The office of the Pentagon’s weapon czar, John Young, issued a request to industry last month for information on commercial and international space radar systems—both planned and existing—that may be leveraged by the US military to meet its surveillance needs. The Air Force has led the DOD pursuit over the years of various space radar projects intended to field an orbital system that could provide capability such as high-quality synthetic aperture radar imagery, surface moving target indication, and open ocean surveillance. But for various reasons, these efforts have floundered. Most recently, DOD and the Intelligence Community axed the Space Radar program in March, saying the joint project was too expensive and would be restructured. Since then we haven’t heard much. But, according to a Federal Business Opportunities release, Young’s office is interested in learning more about space radar imaging data from currently operating systems as well as low-cost, low-risk systems that could be ready for operations in Fiscal 2012. “The government is particularly interested in existing space radar system designs with demonstrated on-orbit performance,” reads the announcement. It notes that “funding has been requested for providing space radar data and/or a new acquisition which could begin in Fiscal 2009, with initial government operation of the first vehicle expected in Fiscal 2012.” Young’s crew wants feedback by Sept. 8.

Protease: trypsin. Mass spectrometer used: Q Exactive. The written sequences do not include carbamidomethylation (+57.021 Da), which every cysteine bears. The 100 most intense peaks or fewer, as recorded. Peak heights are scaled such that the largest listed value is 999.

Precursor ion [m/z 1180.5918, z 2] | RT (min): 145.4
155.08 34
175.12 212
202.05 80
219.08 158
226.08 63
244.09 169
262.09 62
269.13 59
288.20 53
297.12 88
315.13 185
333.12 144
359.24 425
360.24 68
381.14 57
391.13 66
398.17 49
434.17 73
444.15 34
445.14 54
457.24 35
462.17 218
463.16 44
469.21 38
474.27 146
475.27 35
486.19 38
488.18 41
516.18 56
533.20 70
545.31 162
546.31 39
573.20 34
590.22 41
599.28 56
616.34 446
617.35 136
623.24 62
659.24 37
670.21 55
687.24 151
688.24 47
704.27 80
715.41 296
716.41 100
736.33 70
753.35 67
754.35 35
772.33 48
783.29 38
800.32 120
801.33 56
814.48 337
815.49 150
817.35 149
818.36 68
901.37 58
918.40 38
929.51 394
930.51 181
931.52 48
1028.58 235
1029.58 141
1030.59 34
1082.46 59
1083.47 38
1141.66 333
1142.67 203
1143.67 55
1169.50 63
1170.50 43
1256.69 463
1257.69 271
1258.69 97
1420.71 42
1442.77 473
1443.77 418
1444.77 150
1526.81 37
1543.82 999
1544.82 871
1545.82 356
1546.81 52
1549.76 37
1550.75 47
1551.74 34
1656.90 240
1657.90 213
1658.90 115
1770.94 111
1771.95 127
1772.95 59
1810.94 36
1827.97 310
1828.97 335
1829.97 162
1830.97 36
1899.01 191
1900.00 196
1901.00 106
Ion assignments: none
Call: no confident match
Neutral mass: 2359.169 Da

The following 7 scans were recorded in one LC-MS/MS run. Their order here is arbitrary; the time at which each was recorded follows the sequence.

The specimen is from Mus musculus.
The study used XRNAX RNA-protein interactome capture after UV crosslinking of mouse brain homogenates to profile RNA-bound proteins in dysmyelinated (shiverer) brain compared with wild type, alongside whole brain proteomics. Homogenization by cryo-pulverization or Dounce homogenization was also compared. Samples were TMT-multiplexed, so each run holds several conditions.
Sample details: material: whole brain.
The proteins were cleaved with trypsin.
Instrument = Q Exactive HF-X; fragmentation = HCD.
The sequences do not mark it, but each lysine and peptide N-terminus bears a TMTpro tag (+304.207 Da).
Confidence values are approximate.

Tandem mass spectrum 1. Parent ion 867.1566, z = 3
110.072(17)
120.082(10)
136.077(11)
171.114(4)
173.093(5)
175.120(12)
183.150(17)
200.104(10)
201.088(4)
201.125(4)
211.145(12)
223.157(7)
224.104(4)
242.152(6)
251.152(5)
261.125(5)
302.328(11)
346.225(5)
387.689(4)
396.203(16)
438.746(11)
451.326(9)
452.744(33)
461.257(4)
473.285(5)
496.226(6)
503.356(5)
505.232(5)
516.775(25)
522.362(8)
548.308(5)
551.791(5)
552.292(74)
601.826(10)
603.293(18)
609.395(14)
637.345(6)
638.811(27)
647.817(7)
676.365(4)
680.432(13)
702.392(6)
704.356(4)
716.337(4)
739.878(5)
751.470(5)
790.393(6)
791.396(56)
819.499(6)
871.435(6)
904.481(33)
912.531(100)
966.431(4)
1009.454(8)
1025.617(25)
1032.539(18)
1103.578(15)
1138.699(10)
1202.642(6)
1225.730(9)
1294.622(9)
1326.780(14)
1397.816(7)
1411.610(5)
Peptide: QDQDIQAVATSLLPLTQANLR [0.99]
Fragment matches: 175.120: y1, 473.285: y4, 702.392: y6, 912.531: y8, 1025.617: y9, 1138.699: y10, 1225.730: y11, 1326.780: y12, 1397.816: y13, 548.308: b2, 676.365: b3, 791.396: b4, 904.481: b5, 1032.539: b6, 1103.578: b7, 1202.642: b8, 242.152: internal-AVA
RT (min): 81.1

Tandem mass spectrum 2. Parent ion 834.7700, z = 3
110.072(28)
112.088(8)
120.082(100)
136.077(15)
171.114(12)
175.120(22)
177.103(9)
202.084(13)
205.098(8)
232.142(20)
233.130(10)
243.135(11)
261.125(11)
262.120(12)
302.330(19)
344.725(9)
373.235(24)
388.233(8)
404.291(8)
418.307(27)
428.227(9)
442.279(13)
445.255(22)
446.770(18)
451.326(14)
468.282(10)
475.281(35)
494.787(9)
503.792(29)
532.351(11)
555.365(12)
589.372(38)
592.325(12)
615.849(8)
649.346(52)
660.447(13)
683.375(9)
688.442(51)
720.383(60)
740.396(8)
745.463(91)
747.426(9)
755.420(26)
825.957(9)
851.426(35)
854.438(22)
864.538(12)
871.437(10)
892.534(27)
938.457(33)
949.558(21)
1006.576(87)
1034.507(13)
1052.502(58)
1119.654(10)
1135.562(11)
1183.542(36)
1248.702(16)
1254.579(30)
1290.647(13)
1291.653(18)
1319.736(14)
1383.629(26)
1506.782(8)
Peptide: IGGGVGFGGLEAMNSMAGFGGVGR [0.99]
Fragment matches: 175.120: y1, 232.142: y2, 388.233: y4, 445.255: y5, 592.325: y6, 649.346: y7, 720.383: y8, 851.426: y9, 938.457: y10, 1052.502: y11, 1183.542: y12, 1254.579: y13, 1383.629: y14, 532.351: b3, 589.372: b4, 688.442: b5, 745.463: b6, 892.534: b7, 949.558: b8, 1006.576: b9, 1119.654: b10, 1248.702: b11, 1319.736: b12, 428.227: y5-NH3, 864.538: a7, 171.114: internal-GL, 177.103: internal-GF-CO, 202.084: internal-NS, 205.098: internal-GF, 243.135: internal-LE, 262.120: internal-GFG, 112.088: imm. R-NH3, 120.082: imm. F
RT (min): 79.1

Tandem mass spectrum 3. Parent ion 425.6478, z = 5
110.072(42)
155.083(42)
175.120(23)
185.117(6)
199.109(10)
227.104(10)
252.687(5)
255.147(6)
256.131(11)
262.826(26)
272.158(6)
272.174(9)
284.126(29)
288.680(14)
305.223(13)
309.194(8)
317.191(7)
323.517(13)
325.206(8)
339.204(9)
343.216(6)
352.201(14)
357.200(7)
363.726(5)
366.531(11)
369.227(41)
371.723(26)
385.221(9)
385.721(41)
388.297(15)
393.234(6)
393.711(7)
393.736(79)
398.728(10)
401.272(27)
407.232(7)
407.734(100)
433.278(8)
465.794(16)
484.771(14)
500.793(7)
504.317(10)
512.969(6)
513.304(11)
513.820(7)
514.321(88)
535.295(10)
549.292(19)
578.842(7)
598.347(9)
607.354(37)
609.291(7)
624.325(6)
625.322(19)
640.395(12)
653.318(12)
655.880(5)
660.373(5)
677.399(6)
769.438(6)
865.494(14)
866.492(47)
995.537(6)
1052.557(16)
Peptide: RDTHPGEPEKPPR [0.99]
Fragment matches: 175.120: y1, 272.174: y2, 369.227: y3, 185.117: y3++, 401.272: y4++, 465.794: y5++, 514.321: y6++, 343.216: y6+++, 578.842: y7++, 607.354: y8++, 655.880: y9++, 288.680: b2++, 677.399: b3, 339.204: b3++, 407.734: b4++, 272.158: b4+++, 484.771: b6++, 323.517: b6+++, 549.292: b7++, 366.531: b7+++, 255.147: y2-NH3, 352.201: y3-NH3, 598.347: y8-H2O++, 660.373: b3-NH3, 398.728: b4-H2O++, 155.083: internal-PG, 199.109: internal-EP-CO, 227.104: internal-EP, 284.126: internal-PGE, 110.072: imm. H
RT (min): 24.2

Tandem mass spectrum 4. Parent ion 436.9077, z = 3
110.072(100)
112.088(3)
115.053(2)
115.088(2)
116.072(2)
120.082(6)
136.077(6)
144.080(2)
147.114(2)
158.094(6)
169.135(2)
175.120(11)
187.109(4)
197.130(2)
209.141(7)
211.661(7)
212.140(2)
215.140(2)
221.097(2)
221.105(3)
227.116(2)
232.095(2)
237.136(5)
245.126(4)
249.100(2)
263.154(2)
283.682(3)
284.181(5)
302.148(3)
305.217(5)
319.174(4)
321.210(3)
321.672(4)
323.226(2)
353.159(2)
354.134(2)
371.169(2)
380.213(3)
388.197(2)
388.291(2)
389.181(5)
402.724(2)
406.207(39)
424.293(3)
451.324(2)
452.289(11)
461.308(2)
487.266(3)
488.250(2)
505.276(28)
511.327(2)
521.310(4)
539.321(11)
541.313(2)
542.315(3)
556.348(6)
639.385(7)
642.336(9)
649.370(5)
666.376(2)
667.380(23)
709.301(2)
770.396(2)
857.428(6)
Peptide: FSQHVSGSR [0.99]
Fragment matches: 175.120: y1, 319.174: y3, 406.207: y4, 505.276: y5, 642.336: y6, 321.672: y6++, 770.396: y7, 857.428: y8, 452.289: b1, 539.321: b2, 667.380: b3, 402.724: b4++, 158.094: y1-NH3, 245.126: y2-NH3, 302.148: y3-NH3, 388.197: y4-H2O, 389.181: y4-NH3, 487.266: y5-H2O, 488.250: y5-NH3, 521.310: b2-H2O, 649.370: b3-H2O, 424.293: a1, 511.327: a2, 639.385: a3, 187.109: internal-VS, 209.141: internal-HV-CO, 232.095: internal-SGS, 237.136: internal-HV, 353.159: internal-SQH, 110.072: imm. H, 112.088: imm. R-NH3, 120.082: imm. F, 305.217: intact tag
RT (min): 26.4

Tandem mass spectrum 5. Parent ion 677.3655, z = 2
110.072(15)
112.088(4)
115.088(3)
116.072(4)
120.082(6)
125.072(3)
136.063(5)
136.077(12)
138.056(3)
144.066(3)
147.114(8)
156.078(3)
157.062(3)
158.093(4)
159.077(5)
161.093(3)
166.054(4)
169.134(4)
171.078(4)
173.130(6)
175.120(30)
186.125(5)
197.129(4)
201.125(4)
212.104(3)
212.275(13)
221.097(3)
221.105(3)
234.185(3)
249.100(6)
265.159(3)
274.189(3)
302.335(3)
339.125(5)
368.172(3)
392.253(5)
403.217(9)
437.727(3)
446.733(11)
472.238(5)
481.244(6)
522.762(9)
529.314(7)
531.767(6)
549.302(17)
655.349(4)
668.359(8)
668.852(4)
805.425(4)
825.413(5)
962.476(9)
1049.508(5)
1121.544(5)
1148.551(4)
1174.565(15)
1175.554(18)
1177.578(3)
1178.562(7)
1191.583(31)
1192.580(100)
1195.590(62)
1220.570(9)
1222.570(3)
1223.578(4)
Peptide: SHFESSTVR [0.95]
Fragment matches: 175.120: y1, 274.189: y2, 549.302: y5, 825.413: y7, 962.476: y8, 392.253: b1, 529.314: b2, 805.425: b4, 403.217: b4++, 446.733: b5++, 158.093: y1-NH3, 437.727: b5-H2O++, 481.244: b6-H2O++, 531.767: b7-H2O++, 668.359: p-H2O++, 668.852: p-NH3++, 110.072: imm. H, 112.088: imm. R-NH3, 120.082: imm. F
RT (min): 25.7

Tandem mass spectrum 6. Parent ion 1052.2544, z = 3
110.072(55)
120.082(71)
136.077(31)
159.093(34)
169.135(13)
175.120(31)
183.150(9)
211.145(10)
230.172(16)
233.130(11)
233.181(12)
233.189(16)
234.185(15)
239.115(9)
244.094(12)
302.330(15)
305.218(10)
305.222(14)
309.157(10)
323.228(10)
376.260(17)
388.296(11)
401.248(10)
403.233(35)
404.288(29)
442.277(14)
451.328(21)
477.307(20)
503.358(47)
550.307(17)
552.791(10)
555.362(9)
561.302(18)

As the Pentagon increasingly pivots its focus to strategic competition with China, the U.S. will look to expand its partnership with South Korea to increase security across the entire Indo-Pacific region, Defense Secretary Lloyd J. Austin III said Dec. 2 during a visit to the northeastern Asian nation.